I am a magazine-a-holic.
Green livings, interiors, art, gardening – love ’em all. No idea when this affliction began, but as a sustainability professional it’s my Achilles’ heel. Since what I do in working hours can be a bit of a slog – it’s a creative escape, a way to find beauty and sense in a sometimes world of waste, consumption and yick.
The best guilt offsets so far have been the second-hand piles of free mags at my old library in Canada, the newsagents who resell them at one of my local “down-towns” in Goodwood and the thrift shop, the Salvos around the corner.
Yet still I buy.
This time though I grilled the poor retail assistant about the out-of-date ones. This agency claims they “don’t have the space” to keep old magazines for re-sale. Covers come off & get sent back to the publishers, and retailers are paid full price. What becomes of the rest is up the discretion of the individual. No-one measures the impact, and apparently (after speaking to one publisher, the huge Bauer Media) the impact is no-ones real concern. Am following up with Bauer to see how (if) their covers are recycled and the numbers around that activity.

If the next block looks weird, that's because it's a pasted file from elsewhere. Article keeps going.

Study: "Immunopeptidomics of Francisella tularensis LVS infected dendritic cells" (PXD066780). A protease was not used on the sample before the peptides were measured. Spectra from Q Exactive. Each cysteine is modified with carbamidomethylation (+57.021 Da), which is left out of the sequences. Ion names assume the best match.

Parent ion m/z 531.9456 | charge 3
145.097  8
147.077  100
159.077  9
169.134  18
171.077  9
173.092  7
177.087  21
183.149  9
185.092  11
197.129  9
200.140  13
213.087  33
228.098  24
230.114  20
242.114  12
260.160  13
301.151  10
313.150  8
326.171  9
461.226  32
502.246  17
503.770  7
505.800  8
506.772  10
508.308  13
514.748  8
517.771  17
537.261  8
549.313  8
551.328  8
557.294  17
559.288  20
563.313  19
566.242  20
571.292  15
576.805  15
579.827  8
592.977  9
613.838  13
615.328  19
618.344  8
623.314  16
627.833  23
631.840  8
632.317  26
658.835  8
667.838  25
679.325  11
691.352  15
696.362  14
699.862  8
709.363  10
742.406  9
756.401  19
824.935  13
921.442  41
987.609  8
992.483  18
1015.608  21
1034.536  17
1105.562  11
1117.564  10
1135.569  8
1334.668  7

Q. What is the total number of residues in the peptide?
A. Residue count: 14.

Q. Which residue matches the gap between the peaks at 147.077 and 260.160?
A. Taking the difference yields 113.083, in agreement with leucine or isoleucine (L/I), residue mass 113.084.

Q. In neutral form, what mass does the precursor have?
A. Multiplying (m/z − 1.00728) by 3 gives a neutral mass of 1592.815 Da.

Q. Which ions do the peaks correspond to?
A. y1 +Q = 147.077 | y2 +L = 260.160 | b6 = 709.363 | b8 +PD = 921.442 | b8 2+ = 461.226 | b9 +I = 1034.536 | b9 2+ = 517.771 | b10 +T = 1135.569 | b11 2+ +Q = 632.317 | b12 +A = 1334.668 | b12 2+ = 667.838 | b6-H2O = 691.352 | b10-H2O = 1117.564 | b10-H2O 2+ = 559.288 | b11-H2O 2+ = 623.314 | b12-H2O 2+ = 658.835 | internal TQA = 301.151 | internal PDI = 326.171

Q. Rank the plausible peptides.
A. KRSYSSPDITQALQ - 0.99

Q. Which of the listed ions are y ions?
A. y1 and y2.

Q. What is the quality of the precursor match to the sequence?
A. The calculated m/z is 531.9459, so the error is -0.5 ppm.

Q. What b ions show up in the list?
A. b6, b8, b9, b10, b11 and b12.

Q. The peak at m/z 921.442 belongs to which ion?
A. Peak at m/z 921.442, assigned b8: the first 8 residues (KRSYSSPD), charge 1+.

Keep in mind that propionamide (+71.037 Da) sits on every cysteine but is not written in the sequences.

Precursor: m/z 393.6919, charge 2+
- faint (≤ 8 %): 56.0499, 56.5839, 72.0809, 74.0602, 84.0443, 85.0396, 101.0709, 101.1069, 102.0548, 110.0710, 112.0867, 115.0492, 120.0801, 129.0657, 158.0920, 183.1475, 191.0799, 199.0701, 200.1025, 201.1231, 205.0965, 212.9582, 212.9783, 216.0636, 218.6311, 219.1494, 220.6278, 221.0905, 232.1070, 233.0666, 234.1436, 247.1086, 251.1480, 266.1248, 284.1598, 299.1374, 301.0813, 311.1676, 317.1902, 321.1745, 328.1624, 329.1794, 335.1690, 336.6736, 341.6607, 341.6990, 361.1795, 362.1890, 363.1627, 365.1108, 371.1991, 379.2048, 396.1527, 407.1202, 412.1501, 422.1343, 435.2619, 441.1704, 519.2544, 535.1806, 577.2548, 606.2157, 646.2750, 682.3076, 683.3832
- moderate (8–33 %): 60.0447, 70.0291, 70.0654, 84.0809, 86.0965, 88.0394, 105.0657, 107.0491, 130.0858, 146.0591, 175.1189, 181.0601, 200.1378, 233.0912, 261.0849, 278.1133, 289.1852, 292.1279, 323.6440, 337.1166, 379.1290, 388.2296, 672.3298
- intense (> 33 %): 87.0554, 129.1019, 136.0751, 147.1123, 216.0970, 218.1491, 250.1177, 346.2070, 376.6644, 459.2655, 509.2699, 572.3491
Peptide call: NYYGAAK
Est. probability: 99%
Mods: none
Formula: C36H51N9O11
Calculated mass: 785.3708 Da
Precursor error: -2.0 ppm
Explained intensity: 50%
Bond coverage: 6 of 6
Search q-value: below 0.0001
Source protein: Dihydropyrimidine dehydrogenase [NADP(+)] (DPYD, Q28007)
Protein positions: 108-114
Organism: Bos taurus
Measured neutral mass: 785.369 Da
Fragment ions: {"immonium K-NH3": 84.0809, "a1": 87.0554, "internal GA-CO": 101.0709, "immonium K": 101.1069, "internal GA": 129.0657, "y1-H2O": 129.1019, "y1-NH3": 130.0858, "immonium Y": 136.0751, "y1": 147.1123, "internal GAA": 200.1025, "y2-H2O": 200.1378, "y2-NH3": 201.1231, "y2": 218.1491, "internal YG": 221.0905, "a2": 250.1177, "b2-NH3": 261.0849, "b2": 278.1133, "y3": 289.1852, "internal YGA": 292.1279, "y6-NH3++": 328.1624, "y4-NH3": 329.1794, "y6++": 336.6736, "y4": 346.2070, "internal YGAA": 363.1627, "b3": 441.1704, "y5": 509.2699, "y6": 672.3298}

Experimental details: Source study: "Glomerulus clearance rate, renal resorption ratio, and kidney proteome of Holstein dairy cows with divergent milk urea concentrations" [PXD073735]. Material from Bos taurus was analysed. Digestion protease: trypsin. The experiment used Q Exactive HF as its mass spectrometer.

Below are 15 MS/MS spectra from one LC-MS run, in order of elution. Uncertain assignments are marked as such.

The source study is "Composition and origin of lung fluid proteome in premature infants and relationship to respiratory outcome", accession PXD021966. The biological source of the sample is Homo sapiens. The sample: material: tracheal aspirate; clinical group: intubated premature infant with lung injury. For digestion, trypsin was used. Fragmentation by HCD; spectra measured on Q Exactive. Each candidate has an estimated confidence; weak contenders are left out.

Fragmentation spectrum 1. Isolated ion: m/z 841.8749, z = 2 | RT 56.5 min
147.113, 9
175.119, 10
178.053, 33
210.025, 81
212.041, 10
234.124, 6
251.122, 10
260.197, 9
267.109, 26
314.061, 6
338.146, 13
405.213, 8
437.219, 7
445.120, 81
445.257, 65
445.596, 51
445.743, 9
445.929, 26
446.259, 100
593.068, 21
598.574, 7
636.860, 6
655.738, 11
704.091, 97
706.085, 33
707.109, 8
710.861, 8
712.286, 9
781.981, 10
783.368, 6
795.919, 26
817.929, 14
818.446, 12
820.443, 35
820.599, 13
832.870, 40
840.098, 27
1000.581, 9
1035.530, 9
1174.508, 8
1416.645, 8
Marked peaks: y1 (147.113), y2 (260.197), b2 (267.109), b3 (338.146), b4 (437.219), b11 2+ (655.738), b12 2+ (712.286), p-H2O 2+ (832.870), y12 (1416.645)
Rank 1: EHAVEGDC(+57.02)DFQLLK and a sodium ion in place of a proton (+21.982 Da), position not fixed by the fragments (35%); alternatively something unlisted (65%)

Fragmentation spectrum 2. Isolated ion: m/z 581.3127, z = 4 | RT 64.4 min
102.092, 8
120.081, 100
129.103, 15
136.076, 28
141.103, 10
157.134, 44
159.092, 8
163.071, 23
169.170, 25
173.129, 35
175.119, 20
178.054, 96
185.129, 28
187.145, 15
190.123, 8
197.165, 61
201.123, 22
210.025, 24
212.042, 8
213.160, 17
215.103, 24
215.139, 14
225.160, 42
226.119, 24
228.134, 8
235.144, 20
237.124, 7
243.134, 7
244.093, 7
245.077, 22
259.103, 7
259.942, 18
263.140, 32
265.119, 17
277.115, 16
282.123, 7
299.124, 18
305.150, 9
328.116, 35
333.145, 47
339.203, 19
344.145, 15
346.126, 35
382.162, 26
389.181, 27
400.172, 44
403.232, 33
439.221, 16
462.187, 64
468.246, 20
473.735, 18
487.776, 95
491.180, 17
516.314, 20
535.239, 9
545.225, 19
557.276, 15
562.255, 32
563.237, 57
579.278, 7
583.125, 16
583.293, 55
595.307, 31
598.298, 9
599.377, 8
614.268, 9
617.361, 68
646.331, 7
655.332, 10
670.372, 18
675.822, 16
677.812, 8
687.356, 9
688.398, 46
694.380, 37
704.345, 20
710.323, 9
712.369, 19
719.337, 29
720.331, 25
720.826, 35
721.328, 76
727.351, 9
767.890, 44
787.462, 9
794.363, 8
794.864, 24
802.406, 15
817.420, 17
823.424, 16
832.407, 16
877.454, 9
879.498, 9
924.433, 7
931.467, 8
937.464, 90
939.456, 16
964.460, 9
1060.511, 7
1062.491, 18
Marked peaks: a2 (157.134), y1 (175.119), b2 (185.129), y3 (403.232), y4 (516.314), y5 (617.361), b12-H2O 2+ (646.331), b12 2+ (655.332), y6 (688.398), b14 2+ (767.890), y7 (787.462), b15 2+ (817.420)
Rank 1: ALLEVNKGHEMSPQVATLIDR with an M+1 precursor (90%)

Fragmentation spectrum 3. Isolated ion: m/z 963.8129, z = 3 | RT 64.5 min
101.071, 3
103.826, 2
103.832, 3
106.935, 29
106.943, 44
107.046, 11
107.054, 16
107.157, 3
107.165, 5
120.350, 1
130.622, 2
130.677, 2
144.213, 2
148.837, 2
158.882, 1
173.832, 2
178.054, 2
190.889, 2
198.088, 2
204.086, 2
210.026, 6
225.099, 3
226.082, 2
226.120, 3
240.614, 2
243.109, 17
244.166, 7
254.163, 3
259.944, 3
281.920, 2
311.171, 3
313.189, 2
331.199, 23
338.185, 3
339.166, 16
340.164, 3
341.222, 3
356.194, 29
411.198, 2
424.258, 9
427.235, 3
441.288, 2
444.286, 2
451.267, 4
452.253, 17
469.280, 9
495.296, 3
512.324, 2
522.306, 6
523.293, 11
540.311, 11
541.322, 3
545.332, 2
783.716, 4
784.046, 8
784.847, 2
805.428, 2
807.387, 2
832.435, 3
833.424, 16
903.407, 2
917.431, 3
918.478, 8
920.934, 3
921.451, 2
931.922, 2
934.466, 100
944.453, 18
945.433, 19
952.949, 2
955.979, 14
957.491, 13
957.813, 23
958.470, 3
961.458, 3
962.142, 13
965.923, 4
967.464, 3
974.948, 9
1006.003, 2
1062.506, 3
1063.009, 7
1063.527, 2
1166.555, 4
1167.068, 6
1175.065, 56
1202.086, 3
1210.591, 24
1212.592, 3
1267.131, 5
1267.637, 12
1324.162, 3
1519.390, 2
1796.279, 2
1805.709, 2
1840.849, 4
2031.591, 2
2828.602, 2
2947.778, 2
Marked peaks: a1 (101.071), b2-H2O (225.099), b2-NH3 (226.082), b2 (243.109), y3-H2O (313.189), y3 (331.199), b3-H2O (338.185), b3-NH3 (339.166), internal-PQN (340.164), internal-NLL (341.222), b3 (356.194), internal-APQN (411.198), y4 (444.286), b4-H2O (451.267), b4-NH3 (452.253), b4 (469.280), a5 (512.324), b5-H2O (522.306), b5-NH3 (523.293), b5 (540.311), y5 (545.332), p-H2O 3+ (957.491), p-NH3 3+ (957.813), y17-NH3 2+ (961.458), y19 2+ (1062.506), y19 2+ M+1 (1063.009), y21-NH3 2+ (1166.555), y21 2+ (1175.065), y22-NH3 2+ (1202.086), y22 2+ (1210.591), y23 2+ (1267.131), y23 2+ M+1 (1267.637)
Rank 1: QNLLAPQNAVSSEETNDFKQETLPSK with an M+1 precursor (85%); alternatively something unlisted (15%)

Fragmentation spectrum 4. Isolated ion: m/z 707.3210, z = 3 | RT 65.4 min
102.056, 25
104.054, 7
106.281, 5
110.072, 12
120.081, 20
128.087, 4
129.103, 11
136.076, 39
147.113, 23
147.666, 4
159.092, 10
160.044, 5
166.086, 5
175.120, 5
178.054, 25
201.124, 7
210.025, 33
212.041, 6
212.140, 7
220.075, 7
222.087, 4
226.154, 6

But why oh why can’t a person buy an unwanted couple-of-months old Vogue Living or Dwell for a few bucks less? That’d make a nice little good news social-benefit story for the magazine giants. Then there’d be less toxic landfill (an environmental win – conventional inks are pretty toxic) and a little sweetener for the sales and profits of publishers including greater profit for the small guy, the agents.
Guessing this is one sustainability issue I’ll just have to put back on the shelf and solve for another day.